(This post is specifically for Math 287 students.)
Starting Monday, you guys should be organized in new groups. No group can have three members that are together in the current groups. When I arrive on Monday, the groups should already be formed. You guys should start working on the laboratory on Polyhedra, Chapter 7. Make sure to bring whatever materials may be needed for this.
There have been complaints about not everybody contributing their share to their respective groups. This is not acceptable, but it is sadly the main reason for the reorganization. So: If I receive two complaints about a member not contributing as required, and there are no reasonable extenuating circumstances, that person will be dropped out of their group (receiving a zero in their current project as a result). If the issue is not expected to be resolved for the next report, a new reorganization of groups will be triggered as a result.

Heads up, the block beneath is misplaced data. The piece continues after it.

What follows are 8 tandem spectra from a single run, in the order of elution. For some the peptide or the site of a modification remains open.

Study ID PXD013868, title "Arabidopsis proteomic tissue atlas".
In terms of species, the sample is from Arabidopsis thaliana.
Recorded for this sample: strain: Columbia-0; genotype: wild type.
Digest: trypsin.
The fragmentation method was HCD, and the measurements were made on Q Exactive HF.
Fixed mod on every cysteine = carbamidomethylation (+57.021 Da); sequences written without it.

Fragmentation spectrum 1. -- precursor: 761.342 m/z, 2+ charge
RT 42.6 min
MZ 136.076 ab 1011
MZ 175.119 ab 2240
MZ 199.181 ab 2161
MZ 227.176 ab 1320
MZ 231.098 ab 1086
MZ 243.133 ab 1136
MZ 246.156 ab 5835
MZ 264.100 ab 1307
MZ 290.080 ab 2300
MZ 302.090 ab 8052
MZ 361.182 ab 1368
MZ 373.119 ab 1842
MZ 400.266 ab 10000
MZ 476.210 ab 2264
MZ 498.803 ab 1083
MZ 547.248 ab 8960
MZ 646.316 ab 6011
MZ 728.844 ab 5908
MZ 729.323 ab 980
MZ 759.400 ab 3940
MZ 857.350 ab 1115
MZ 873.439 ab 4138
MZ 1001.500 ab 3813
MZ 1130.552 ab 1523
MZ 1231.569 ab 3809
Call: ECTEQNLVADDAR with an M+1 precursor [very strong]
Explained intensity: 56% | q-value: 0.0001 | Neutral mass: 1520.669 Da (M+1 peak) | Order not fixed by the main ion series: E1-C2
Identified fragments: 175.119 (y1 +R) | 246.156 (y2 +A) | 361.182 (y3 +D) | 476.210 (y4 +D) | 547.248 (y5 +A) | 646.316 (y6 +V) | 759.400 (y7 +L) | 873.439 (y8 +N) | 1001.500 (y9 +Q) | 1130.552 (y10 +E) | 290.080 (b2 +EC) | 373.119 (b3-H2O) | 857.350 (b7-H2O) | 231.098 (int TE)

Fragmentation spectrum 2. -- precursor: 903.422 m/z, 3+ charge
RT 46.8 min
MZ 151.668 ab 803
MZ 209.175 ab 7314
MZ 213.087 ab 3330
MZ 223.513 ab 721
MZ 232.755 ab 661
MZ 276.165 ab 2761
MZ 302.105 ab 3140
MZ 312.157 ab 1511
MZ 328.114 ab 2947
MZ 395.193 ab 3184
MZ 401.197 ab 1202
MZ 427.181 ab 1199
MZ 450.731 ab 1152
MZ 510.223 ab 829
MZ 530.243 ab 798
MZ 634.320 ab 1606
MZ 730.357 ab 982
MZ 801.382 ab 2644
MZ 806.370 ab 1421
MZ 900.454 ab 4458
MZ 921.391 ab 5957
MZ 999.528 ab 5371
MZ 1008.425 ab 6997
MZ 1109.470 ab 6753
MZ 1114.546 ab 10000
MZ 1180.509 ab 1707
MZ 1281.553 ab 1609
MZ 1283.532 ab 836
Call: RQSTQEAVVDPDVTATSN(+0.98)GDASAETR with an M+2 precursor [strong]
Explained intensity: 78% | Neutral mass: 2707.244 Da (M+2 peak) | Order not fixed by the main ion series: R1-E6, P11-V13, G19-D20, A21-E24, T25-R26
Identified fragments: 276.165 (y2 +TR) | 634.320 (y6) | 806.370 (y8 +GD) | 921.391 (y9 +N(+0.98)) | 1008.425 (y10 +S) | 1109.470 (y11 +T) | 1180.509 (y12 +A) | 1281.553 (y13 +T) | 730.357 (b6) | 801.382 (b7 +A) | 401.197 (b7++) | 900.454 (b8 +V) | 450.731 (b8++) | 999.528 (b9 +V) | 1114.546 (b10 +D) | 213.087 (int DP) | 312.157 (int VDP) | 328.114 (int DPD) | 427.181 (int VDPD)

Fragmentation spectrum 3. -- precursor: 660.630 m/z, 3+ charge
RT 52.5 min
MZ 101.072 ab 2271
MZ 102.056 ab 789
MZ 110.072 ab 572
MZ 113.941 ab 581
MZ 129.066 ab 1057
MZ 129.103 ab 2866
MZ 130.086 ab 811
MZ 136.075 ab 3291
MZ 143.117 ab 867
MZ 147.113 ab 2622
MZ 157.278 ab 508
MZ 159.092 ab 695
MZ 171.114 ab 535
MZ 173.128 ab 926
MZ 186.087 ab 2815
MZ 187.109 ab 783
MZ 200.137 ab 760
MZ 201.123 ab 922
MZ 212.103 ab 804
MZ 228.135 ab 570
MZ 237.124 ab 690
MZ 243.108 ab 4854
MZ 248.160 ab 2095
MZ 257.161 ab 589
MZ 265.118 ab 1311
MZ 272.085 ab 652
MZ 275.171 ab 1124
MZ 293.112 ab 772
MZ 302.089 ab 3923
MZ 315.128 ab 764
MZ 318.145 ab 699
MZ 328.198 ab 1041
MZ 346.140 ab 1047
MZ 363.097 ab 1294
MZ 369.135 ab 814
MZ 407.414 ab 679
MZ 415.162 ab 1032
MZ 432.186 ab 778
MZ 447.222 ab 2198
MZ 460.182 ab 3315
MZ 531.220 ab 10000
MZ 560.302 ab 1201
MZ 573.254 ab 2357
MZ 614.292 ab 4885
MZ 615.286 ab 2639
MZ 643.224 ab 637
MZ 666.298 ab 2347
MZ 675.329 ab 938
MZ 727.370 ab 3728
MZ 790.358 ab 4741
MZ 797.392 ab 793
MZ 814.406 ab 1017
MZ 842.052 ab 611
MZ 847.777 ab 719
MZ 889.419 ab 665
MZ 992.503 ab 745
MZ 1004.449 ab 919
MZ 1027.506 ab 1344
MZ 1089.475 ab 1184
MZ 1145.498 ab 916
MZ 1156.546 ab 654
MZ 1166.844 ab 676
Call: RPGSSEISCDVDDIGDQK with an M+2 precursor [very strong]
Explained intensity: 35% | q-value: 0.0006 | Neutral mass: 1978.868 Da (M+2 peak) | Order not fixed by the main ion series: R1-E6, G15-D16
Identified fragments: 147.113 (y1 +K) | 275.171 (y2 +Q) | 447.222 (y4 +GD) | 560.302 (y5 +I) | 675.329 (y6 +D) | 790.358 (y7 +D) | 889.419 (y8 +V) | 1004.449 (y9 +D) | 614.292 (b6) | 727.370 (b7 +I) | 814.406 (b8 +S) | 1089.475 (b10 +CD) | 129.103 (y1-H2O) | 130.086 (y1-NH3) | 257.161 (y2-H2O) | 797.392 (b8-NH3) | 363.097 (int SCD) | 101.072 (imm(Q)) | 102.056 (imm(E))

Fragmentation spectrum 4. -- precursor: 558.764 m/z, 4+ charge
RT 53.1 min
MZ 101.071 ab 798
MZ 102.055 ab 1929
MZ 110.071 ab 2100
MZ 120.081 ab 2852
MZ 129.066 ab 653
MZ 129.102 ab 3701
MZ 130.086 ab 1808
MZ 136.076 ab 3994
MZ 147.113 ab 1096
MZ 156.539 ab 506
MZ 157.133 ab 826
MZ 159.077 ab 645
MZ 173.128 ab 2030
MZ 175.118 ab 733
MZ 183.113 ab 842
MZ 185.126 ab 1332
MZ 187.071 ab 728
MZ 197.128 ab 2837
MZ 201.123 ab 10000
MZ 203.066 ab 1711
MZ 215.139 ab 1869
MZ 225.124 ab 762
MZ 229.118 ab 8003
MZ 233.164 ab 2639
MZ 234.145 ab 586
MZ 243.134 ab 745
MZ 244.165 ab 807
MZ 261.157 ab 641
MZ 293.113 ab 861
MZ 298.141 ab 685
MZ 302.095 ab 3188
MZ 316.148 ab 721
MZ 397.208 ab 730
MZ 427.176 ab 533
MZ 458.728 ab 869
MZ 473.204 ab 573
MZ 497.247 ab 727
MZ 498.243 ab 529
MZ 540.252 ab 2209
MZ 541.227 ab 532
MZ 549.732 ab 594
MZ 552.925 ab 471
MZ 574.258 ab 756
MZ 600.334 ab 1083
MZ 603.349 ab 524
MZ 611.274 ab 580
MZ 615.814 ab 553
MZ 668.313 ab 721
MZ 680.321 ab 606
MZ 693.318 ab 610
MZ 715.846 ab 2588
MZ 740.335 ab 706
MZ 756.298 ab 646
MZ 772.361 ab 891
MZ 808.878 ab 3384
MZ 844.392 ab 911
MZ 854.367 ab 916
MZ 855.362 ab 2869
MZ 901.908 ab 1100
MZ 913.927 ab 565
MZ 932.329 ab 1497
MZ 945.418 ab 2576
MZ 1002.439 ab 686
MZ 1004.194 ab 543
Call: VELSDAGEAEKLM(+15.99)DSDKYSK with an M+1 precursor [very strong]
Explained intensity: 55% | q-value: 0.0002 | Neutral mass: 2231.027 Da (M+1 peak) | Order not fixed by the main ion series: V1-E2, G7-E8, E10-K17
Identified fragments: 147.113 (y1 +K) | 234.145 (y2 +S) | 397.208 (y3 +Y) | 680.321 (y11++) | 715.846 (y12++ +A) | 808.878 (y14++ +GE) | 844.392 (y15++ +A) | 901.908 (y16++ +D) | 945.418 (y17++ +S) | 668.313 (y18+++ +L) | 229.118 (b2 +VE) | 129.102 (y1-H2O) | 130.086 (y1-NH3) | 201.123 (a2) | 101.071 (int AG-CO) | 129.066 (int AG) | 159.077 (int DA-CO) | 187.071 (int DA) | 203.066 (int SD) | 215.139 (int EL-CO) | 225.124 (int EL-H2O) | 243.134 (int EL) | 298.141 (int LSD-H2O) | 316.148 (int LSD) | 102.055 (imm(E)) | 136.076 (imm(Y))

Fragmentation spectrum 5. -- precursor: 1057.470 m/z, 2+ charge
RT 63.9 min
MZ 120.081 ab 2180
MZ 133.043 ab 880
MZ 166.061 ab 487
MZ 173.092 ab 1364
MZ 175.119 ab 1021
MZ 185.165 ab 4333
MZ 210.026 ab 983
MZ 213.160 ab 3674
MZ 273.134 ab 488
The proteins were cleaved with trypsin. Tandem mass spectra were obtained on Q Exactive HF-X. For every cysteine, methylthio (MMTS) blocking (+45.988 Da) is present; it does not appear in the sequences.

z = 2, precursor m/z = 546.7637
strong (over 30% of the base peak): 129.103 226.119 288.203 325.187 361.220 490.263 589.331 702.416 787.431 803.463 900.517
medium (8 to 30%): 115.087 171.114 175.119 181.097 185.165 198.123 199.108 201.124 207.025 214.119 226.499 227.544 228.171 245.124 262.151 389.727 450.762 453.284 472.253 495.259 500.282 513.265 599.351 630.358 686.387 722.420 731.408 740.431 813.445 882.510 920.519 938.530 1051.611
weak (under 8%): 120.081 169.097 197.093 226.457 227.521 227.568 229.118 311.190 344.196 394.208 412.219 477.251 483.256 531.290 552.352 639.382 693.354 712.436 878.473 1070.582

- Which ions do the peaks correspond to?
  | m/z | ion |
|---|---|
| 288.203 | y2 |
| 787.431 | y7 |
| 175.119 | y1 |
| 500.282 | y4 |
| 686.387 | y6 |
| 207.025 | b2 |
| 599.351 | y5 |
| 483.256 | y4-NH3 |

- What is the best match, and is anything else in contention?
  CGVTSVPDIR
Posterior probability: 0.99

Also, I am unhappy with the level of some of the reports. It seems the peer reviewing of other groups’ drafts is not being taken as seriously as needed. So: Now, on the dates drafts are due, each group should bring three copies of their current draft. When you review another group’s draft, write the members of your group on the copy you are reviewing. I’ll collect the copies, with your comments, copy them for my records and return. If I identify something that a group should have noticed and mentioned, but did not, that group will be penalized (since this means the group did not take their refereeing role seriously). Conversely, if a group mentions something that should be addressed, but I do not see the issue resolved in the final report, the group that failed to address the given comments will be penalized.